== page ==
WASHINGTON – Residents of the nation’s capital voted overwhelmingly in November to legalize marijuana, but the fate of the initiative is now in the hands of a Republican-controlled Congress.


Without congressional authorization, the legalization issue would be in limbo.


Congress passed a rider in the 2015 spending bill that prevents Washington from using federal or local funds to carry out legalization, which is set to take effect by May.


Funds are necessary for regulation and licensing of marijuana production and distribution.


“The battle lines have been drawn,” said criminal lawyer David Benowitz, who has extensive experience with marijuana cases. “D.C. has over 500,000 people, and even after studies and research on the topic, these are educated people who voted to legalize.”


Former U.S. drug czar William J. Bennett and Robert A. White offer new research in their book, Going to Pot: Why the Rush to Legalize Marijuana is Harming America. The two examined societal and scientific arguments against marijuana legalization Wednesday during a presentation at the Heritage Foundation.


According to Bennett and White’s research, marijuana use sends more Americans to treatment facilities than any other illegal drug. Marijuana in 2015 contains nearly four times the THC that it did in the 1960s, the authors said.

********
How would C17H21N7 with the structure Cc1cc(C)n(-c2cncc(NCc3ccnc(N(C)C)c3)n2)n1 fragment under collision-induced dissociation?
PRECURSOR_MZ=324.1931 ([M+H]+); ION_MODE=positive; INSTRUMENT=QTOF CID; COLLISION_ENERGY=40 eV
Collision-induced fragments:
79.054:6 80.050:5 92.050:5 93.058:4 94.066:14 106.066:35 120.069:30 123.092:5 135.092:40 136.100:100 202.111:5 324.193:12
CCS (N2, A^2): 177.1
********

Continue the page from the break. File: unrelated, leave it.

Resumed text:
That’s the difference between a 12 ounce glass of beer and a 12 ounce glass of 80 proof vodka,” White said. “This is ‘turbo pot.’ ”


But the current U.S. drug czar, Michael Botticelli, supports marijuana legalization in Washington.


“As a resident of the District, I might not agree about legalization, but I do agree with our own ability to spend our own money the way that we want to do that,” Botticelli said Friday in a meeting at the Center for Strategic and International Studies.


Based on President Obama’s proposed 2016 budget, it’s clear that he is of the same mindset. The budget allows D.C. to use its own tax dollars to legalize marijuana, overriding the regulations set by Congress last year.


In July 2014, the District decriminalized the possession of up to one ounce of marijuana. Now rather than facing criminal charges, offenders face a $25 fine.


Legalization would make possession of up to two ounces and three plants permissible.


To date, four states have legalized marijuana for recreational use, and 19 others have done so for medical use.


Colorado, the national leader in marijuana legalization, made so much money off marijuana taxes that the state may now be paying taxpayers back. Colorado made about $50 million off these taxes in the first year after legalizing in 2012, which exceeds the state constitution’s tax limit.


Still, Colorado Gov. John Hickenlooper, who opposed the 2012 legalization, believes that citizens don’t know the potential consequences of their decision.


He said that, because marijuana is still federally illegal, Colorado is navigating an unknown regulatory environment.


“If I could’ve waved a wand the day after the election, I would’ve reversed the election and said, ‘This was a bad idea,’ ” Hickenlooper said last month on CNBC’s “Squawk Box.”